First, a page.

It finally cleared up so we could see some mountains!

On the third day, we continuing hiking down along the Santa Teresa River. It was a lovely day of hiking, and we were definitely in the jungle. The vegetation was dense, and there were beautiful flowers blooming. It reminded me of the hike we did in Baños, Ecuador. On this day, we finally encountered big groups of other hikers. The first two days, we only saw mules and muleteers, but no other hikers. This day of hiking is part of the jungle tour to Machu Picchu, so there were some big groups hiking it. We also had lots of company at our campsite at La Playa. It was a tent city with lots of music and lots of people. At first, we were camped by ourselves in a field, but then a big group was coming. The muleteers were going to set up ten tents next to ours in this small field. So, we had to move our tent into the corner. However, when the hikers finally arrived as it was getting dark, there was some confusion because they took down all the tents. Then, all hikers climbed into the back of a banana truck and drove off. We never figured out what happened, but we had the field all to ourselves for the night.

Hiking along Santa Teresa River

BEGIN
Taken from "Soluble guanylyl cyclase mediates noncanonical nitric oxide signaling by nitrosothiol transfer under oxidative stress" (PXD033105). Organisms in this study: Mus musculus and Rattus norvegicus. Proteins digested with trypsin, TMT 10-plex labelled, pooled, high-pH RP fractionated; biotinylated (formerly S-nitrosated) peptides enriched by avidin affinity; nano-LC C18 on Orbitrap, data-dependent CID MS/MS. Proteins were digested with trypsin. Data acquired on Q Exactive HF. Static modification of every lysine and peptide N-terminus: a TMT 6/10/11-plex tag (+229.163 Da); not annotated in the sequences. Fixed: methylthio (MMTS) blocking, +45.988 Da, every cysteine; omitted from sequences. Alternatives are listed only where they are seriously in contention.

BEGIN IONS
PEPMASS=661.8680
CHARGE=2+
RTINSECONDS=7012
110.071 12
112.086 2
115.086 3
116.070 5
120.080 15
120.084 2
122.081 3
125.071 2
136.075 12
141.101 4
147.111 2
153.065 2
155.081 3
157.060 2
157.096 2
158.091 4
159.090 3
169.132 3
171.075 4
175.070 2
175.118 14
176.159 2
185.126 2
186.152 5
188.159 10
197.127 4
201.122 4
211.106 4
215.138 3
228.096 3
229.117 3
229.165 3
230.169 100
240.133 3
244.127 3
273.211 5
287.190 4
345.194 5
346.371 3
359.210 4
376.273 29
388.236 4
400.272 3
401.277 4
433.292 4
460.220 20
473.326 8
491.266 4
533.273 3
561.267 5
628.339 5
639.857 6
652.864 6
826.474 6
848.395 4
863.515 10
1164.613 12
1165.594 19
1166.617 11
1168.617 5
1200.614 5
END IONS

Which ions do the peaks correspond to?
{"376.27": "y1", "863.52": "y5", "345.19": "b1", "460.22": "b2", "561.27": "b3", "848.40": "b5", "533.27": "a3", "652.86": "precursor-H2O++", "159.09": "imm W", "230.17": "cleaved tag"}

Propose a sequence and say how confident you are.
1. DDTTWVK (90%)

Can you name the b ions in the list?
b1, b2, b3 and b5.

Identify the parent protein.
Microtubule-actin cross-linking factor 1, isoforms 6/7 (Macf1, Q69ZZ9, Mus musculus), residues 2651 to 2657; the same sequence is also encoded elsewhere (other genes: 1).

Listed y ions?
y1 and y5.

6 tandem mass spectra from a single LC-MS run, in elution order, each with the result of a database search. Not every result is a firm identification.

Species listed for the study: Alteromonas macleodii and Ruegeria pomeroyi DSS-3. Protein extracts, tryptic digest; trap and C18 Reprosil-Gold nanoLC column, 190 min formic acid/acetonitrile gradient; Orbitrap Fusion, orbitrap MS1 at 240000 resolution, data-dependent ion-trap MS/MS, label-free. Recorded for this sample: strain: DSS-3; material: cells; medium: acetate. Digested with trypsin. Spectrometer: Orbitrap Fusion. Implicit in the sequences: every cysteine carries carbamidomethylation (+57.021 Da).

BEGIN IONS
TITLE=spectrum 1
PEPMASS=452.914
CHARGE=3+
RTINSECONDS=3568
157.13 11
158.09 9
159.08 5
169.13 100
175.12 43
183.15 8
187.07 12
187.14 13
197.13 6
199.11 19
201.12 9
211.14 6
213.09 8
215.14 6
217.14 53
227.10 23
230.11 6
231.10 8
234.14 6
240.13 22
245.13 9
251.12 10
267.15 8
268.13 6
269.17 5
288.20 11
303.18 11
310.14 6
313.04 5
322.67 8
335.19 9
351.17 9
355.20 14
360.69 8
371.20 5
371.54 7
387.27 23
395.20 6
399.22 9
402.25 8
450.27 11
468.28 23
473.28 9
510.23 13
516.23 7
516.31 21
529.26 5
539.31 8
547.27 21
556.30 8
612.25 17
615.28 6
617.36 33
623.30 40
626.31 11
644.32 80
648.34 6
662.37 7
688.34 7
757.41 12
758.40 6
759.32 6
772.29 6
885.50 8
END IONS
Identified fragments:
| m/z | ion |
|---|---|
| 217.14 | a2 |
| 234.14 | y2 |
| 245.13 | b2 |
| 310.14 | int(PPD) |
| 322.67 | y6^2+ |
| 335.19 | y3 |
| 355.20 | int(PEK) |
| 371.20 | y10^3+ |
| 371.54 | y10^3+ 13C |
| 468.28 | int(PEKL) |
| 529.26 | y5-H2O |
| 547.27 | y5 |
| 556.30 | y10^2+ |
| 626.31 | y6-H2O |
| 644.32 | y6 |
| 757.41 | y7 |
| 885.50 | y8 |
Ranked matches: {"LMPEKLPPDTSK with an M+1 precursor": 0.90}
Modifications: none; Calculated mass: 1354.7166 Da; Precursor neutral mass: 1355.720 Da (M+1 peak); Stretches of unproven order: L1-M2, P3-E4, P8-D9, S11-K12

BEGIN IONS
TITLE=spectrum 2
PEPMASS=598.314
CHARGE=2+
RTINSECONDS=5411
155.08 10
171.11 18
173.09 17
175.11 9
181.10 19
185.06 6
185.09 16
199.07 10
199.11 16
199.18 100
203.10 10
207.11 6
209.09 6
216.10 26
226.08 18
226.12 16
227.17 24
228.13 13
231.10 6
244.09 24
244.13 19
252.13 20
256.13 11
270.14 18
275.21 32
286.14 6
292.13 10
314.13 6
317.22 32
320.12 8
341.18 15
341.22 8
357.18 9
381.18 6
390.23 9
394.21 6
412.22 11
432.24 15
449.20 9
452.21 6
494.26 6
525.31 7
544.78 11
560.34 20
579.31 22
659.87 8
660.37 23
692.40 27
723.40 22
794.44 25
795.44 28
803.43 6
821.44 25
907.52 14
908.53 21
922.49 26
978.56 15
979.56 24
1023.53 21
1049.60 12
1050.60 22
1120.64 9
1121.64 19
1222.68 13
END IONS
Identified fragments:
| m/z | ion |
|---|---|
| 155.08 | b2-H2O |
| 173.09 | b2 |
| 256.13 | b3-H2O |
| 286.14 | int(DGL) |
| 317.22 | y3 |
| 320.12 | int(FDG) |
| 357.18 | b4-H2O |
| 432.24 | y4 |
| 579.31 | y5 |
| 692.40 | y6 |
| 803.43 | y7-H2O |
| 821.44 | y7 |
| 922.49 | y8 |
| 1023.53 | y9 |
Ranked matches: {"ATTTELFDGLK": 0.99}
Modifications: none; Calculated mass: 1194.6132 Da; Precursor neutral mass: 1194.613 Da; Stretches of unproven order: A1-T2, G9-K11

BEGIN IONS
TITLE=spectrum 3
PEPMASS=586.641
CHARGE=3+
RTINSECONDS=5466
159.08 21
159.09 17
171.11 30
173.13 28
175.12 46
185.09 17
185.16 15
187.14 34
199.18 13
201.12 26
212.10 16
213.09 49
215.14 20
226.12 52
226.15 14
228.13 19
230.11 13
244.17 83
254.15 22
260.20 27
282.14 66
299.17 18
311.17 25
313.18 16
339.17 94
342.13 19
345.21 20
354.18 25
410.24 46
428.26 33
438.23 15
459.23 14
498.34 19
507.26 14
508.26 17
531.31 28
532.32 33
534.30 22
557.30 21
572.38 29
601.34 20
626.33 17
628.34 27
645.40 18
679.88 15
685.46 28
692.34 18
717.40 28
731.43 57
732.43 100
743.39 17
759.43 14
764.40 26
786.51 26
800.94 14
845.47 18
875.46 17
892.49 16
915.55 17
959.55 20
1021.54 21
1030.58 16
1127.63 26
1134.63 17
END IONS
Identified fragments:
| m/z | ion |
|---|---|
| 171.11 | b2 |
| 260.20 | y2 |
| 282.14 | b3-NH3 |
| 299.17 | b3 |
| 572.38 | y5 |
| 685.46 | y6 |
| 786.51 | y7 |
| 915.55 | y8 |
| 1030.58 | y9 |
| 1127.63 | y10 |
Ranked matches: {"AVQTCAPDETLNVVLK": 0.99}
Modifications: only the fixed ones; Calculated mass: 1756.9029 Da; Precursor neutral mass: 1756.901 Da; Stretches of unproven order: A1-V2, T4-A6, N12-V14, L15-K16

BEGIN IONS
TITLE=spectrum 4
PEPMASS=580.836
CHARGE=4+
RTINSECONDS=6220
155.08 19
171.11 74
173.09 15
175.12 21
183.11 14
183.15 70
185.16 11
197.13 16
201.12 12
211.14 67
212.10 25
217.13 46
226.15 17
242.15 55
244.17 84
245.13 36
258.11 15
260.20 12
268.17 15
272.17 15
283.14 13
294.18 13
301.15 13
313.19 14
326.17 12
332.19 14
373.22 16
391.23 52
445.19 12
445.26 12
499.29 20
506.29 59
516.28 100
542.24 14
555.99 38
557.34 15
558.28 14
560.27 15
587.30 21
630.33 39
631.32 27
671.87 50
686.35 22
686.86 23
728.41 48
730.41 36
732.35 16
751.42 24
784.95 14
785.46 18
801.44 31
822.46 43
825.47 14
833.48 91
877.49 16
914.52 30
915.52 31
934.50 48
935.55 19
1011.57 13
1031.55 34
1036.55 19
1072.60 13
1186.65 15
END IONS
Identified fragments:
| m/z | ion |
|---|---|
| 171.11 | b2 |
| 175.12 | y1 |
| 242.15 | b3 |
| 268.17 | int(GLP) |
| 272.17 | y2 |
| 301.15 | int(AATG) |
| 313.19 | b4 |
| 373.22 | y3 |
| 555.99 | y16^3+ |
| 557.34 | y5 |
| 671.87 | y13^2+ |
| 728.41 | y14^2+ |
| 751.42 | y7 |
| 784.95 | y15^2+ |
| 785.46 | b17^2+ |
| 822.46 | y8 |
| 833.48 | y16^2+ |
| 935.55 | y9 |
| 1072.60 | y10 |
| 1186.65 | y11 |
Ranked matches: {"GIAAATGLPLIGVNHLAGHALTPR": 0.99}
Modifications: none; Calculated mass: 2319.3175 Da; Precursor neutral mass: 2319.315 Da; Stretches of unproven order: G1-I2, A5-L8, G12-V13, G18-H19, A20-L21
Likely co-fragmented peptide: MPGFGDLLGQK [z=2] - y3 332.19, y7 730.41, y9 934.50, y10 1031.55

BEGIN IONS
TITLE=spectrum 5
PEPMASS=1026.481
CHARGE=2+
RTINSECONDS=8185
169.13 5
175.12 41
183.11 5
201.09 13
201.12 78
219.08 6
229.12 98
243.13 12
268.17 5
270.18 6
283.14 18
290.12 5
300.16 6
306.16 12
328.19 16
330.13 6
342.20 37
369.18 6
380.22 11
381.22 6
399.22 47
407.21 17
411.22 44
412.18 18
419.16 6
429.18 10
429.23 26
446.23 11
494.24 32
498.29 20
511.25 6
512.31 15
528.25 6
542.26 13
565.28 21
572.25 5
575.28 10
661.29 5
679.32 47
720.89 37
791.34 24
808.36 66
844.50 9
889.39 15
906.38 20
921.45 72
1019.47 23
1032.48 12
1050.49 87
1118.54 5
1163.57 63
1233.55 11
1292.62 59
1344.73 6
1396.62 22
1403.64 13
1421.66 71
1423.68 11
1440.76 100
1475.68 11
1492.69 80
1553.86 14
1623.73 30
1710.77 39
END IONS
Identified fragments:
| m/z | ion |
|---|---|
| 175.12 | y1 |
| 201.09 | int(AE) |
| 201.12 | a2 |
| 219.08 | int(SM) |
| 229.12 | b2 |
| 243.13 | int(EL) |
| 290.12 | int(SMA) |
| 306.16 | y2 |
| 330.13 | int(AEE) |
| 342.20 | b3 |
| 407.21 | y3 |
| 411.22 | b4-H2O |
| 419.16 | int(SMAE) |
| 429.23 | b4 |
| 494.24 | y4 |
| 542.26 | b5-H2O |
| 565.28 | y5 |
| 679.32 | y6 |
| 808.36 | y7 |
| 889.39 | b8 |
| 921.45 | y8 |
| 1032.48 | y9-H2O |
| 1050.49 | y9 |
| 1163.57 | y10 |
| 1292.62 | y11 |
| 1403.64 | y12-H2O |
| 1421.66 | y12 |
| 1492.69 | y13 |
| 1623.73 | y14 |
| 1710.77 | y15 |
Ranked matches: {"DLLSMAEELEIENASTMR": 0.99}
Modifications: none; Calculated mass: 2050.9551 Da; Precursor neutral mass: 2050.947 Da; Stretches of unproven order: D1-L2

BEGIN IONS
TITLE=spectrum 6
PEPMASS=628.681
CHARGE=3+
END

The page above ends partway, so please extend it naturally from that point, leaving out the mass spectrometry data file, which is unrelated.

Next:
The next day, we hiked up to Llactapata, which is another set of ruins that has a temple that directly overlooks Machu Picchu. Part of it was discovered by Hiram Bingam, and another part was discovered by Hugh Thomson in the 1980s. But, in a recent expedition in 2003, Hugh Thomson returned to Llactapata, and they discovered a whole new section of the ruins, revealing it to be a more extensive site than originally believed. The hike up to the ruins was neat because it followed an ancient Inca trail. We hiked over a pass to the other side of the mountain ridge to the ruins, but it was the most unique pass I have ever crossed. As we crossed the pass, we were suddenly in the jungle. A little bit below the pass, we encountered the ruins. Only the main temple and usnu have been completely cleared, and it has an amazing view of Machu Picchu and the mountains. The rest of the ruins are only partially cleared, and it was really awesome to go hunting in the jungle for ruins. I felt like Indiana Jones discovering a lost city! 🙂 Today, we were on our own again, and we didn´t see anyone else on the trail. We had the campsite all to ourselves. The campsite had an amazing view, and it was one of the best campsites I have ever visited. In the morning, it was great watching to clouds move through the valley.